A few years ago, YouthQuest Director Sharri Newman came away from a national afterschool conference having just learned about an emerging concept in education: “Making.” Now, the student is the teacher.
Newman co-presented “Making: Understanding the Connections to Learning” during the 2015 Meeting of the National Network of Statewide Afterschool Networks on Jan. 27-29 in Dallas.
She is program director of YouthQuest, a comprehensive, free afterschool program that serves more than 2,000 K-12 students in 18 schools in Flint & Genesee. YouthQuest is administered by the Flint & Genesee Chamber of Commerce.
“Sharri brought back the concept of ‘Making’ and immediately put it to use in our YouthQuest program throughout Flint & Genesee,” said Rhetta Hunyady, Vice President of Education & Training for the Flint & Genesee Chamber. “Not only have our local students benefitted immensely from this in our STEM and DIY clubs, but now YouthQuest is serving as a national model for afterschool programs implementing Making into curriculum.”
YouthQuest students at Neithercut Elementary.
Nearly all 50 states sent delegations to the national conference. Joining Newman in the Michigan group was Mike Wright, Informational Services Manager for the Charles Stewart Mott Foundation.
Wright and Newman co-presented the “Making” learning session with Bronwyn Bevan, Director of the Institute for Research and Learning at the Exploratorium in San Francisco, and Ellen Lettvin, a Robert Noyce Fellow in Informal STEM Learning for the U.S. Department of Education.
Making – also called “tinkering” – is essentially playing with a purpose, Newman said. It allows young people to make, and, by making, build confidence, foster creativity, and spark interest in science, technology, engineering and math (STEM) and the arts — and learning as a whole.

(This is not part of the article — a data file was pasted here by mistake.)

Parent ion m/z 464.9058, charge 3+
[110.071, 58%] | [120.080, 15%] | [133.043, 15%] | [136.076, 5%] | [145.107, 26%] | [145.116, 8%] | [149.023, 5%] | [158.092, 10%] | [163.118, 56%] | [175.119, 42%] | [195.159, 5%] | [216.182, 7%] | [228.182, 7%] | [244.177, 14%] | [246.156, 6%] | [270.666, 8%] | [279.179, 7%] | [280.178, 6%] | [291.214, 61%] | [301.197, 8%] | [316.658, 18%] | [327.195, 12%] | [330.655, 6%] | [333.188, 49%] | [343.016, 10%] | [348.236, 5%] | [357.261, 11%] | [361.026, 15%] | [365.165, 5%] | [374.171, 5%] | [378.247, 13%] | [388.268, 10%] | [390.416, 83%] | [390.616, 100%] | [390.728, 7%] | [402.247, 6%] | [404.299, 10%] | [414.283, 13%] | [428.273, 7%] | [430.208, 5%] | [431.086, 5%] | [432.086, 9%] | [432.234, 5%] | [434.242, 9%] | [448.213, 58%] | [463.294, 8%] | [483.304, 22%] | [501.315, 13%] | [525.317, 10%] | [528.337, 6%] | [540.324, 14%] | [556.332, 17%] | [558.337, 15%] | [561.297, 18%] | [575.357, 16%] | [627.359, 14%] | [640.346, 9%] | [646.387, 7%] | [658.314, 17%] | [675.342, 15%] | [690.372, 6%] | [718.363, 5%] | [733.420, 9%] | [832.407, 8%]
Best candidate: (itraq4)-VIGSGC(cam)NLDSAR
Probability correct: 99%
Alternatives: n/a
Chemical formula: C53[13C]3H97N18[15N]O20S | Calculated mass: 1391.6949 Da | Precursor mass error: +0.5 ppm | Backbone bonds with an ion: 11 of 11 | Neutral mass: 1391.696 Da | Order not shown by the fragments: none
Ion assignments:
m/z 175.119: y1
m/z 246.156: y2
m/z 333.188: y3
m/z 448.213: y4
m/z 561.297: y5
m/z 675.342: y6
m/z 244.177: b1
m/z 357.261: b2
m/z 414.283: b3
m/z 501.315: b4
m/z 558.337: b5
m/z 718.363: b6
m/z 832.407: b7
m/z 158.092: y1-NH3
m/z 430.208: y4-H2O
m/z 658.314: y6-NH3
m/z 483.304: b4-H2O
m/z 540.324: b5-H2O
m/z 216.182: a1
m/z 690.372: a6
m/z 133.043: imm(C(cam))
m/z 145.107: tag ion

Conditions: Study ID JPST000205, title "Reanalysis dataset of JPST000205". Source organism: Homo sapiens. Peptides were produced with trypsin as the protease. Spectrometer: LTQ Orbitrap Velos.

“The great success of Making comes in the fact that students don’t know they’re learning,” Newman said. “Whether it’s at one of our YouthQuest sites here locally or at the annual Maker Faire in Detroit, the kids get in and start creating and having fun. Yet the information sticks. It’s beautiful to see.”
It’s also encouraging to see the community connections and partnerships made through Making, Newman said. The concept of Making providing communitywide benefits is a reason YouthQuest was chosen to present at the Dallas conference.
“We shared information about the YouthQuest curriculum, but also looked at the bigger picture – how YouthQuest has formed community partnerships,” Newman said.
“Kettering University faculty help with the professional development of our staff now, and we take the students there for on-site learning. The Mott Fab Lab is a fantastic resource for our students. We teamed with the Goodrich High School Robotics Team for our ArtQuest event. I could go on and on.”
It was exciting to share with other afterschool programs across the nation, Newman said, but she was especially eager to get in front of the legislators and policymakers in attendance.
“Afterschool programs need the funding to incorporate all these wonderful concepts and tools into their curriculum,” Newman said. “But they have to be convinced of the importance of what we’re trying to accomplish. I was happy to have the opportunity to do this.”